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Teasing Is Bullying Too, Richard Paul

Many think that a bully is some one who only threatens or physically hurt someone all the time, but the truth is teasing is bullying too. We’ve all heard the phrase “sticks and stones will break my bones but names will never hurt me.” Name-calling is a form of bullying that sometimes scares people for life. When one makes fun of another person for the way they look or degrades someone because they have a learning disability, they may think it’s funny but in reality they’re hurting the other person deep inside.

Recently a friend of mine attended her twenty year class reunion, a women came up to her and shouted: “You, you are the one who made fun of me all the time, I used to go to bed crying myself to sleep. “SHAME ON YOU!”

My friend couldn’t remember what she used to say to her but apparently her target remembered every word; it was etched in her brain. This is what teasing does, it’s not cute and it’s not a part of proper social behavior.

There was a survey conducted by Professor’s Roberta and Warren Heydenberk, Ed. D.
They asked hundreds of students, which is worse physical or verbal bullying. A clear majority surveyed preferred the physical bully to the verbal. “One 12 year-old girl explained that “when you get punched, the pain goes away in a few minutes, but when someone says mean things to you or about you, the pain lasts a long time. Sometimes it even gets worse the next day.”

So how do we put an end to the teasing? I think we’d be living in a dream world if we said we can end it, but I believe we can each work to reduce it by not only teaching positive communication skills but to also walk the talk in our own lives. Children learn by example and when we as parents/teachers loose our temper and call a child stupid or label them as “bad kids or brats” we are hurting them deep inside. Our goal should be to give our children a safe academic environment while at the same time building a character based foundation at home by which they can come to understand differences and embrace the social principles of respect and responsibility.

It is one thing to teach respect and responsibility and it is another to live it.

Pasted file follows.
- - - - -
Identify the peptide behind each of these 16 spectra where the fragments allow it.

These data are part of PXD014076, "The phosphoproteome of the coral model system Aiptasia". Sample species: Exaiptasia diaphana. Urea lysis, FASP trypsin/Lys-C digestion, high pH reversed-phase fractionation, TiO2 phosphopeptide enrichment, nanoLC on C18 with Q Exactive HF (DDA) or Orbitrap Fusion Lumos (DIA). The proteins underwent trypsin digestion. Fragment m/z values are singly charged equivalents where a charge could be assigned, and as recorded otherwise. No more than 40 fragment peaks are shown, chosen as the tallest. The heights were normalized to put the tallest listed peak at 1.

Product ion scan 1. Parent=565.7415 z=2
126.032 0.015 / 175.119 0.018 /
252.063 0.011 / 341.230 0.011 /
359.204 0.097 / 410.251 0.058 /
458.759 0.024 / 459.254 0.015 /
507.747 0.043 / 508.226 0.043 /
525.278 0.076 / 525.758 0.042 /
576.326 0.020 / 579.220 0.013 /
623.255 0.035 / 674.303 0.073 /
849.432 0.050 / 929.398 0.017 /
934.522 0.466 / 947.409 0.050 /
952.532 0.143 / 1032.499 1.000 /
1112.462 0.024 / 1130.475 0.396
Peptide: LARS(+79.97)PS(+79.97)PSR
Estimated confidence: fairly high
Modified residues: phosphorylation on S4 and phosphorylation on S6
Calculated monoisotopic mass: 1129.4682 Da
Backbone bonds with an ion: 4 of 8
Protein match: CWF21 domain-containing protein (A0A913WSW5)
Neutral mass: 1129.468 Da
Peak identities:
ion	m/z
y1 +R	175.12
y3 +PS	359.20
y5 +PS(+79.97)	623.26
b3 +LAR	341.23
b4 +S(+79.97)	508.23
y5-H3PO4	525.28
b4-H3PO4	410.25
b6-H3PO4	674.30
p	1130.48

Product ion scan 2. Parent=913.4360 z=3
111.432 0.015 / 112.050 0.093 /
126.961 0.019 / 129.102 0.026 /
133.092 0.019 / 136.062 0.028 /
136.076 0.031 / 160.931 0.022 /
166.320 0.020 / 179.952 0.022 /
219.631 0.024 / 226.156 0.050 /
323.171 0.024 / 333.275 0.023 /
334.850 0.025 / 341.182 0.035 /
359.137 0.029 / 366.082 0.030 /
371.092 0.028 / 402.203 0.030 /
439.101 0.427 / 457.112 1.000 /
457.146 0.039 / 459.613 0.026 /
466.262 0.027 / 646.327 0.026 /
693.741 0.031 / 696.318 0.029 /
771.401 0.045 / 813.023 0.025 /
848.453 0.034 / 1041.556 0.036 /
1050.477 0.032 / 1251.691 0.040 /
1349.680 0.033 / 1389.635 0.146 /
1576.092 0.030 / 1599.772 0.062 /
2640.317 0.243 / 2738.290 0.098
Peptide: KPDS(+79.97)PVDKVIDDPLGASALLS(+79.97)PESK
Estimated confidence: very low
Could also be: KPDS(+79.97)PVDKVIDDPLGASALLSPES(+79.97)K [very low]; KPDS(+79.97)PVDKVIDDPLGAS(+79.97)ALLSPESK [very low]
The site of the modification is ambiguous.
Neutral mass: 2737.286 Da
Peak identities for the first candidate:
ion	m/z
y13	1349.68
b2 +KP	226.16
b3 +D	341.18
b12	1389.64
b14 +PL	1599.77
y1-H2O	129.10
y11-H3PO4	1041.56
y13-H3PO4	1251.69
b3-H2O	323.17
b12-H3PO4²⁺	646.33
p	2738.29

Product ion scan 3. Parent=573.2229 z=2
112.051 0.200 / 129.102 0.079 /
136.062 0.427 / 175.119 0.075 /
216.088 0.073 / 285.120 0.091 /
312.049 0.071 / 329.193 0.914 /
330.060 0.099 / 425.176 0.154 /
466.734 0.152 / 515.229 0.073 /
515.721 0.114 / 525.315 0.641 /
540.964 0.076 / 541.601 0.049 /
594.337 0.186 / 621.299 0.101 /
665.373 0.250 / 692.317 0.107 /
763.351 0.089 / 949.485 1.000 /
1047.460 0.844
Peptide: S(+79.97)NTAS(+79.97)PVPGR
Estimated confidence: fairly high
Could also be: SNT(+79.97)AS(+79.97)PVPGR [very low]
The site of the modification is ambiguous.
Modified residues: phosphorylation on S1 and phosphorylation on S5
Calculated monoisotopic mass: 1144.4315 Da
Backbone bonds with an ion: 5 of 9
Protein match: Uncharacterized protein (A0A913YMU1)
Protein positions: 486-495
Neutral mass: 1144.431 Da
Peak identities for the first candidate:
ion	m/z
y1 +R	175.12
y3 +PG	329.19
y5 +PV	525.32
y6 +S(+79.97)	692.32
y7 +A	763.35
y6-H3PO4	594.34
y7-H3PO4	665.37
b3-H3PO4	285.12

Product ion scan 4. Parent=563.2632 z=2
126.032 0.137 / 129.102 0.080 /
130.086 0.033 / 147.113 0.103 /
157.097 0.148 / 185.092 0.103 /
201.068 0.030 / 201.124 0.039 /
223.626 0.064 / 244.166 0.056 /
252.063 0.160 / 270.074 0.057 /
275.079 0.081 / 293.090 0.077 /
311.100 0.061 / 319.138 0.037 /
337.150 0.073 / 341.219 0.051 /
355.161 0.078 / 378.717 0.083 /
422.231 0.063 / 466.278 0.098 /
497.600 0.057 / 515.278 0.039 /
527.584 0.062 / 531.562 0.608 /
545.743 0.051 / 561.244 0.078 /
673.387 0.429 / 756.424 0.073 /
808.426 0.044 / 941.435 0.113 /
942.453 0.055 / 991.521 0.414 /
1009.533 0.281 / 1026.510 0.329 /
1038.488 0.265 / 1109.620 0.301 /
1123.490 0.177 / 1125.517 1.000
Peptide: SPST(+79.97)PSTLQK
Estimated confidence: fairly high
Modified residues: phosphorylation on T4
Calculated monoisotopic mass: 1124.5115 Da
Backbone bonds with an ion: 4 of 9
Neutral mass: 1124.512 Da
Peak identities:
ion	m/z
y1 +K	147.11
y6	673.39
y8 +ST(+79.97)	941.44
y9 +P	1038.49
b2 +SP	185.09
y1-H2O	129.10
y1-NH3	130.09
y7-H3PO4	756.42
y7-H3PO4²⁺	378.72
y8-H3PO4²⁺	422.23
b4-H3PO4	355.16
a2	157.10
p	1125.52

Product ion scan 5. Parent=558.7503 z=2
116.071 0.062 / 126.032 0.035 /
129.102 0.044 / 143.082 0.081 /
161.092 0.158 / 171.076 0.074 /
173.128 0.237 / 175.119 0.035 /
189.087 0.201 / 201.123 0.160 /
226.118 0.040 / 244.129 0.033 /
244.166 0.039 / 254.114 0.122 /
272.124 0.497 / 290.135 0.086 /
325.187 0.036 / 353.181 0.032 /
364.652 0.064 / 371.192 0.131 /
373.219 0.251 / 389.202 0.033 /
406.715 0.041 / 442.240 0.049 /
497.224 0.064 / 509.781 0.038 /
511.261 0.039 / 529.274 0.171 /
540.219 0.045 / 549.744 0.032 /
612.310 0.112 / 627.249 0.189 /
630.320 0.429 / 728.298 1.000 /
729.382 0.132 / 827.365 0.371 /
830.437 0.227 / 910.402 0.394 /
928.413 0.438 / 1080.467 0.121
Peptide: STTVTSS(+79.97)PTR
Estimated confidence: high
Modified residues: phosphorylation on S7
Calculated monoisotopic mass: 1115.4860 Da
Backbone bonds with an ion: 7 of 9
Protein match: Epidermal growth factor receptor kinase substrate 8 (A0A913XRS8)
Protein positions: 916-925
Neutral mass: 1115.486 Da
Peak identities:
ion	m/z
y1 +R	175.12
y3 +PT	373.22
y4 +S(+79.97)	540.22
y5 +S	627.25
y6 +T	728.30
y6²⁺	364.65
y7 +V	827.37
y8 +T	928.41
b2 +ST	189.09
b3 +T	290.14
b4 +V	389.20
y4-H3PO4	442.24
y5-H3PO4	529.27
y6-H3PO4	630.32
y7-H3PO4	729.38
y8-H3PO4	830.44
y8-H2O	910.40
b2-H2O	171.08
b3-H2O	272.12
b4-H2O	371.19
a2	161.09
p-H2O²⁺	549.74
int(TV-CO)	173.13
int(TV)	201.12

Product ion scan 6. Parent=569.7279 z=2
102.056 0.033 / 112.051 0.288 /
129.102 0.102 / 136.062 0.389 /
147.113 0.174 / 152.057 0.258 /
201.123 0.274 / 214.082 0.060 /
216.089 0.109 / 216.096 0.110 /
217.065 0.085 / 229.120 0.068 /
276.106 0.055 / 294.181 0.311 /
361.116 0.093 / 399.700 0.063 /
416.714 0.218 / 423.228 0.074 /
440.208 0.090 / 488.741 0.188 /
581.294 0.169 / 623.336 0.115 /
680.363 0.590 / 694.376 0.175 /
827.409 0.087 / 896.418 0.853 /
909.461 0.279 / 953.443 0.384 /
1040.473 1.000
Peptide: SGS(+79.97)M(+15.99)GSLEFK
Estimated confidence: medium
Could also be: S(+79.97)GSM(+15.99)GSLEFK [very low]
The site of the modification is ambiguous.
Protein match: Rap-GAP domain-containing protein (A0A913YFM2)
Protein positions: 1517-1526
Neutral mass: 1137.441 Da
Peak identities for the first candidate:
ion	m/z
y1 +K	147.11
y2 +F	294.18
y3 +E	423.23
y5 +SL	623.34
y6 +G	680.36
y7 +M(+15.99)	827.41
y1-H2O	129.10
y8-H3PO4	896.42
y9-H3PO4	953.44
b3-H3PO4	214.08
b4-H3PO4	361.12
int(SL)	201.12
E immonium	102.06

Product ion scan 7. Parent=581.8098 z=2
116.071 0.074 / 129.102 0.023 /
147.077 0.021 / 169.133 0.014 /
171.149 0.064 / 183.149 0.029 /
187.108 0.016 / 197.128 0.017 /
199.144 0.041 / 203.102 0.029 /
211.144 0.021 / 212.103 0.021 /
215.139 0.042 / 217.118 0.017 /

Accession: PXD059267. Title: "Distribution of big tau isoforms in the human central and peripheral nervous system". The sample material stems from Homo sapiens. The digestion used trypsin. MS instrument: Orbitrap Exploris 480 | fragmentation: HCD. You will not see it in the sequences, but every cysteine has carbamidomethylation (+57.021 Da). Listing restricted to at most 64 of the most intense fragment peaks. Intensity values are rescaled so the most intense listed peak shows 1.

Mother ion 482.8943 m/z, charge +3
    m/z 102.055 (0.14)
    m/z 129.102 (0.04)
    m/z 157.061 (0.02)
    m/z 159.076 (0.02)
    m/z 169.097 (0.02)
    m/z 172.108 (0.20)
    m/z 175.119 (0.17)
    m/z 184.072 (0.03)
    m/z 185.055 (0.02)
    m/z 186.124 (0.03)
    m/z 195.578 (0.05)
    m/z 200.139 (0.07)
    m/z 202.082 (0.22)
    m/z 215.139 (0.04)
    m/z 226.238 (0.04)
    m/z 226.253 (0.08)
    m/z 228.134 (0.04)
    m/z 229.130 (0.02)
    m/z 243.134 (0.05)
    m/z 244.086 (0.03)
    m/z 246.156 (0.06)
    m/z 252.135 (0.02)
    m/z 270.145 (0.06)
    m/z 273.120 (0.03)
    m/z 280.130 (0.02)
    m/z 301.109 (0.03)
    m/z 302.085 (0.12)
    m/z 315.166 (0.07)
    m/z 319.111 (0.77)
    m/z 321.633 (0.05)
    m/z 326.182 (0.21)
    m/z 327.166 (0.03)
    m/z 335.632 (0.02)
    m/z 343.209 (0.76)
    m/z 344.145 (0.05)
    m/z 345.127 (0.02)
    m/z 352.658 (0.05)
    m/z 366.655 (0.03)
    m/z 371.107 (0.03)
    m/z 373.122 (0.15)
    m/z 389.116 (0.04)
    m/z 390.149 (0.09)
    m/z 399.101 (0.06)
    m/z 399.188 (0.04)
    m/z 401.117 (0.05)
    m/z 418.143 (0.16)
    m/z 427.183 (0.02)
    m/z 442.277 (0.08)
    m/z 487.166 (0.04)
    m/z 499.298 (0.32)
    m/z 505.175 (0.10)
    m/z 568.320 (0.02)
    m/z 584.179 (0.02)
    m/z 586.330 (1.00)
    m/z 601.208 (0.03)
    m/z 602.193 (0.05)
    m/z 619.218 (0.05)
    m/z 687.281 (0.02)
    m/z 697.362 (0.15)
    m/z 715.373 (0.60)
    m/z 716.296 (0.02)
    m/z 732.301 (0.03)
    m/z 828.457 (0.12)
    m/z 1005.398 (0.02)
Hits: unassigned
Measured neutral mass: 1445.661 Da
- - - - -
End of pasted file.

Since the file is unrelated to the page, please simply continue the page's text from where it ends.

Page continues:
It is one thing to tell our children not to tease another and it’s another to make a mean comment about another person in earshot of are children. The point is we need to remind ourselves that words are so powerful that they can touch the heart or bruise the brain. If we want our kids to stop the teasing and name-calling we must first clean the mud off our thoughts before we ever open our mouths. At schools and at work we are told to evaluate our programs to see if what we are doing is working. I say daily we must evaluate our words to make sure that they are respectful and kind while at the same time reminding our children that life is about getting along with other people, it is about building friendships, stepping stones by which to learn and lead successful character based lives.

Copyright Richard Paul 2013

2 Responses to “Teasing Is Bullying Too, Richard Paul”


    You don’t hear a lot about character these days
    Except when it’s expressed by a bully;
    An individual known for his meanness toward others
    And extraordinary ability to sully.

    He thinks he’s cool and pretty tough,
    Popular and loved by all;
    He tells jokes that are made at another’s expense
    Revealing he’s a person quite small.

    Giving rein to anger is a nuisance to others
    If not checked it can grow and fester
    It won’t help your cause if by chance you are wrong
    And if you’re right you’re viewed a detester.

    But a Scout in control of his anger and fear,
    Everything – except conscious and shame,
    Is well on his way to being a gentleman,
    Living a life with purpose and good name.

    He can control his thoughts before he speaks
    And calm himself down for awhile.
    He gives himself time to think about things
    by offering a whistle and smile.

    A Scout is no bully if he has listened and learned
    That by using kind words he’s a charmer,
    and exercising self-control whenever he can
    He becomes a Knight in Scouting armour.

    -Baden-Powell quotes adapted by
    Amy McNeil, Chaplain Aide Training Chair
    Denver Area Council (2013)
    for Special Needs District
    By Amy McNeil

  2. A girl at school is terrified of spiders. Even the word spider terrifies her. Some kids held her down and told her they were putting spiders in her ears.
    By Diane Peters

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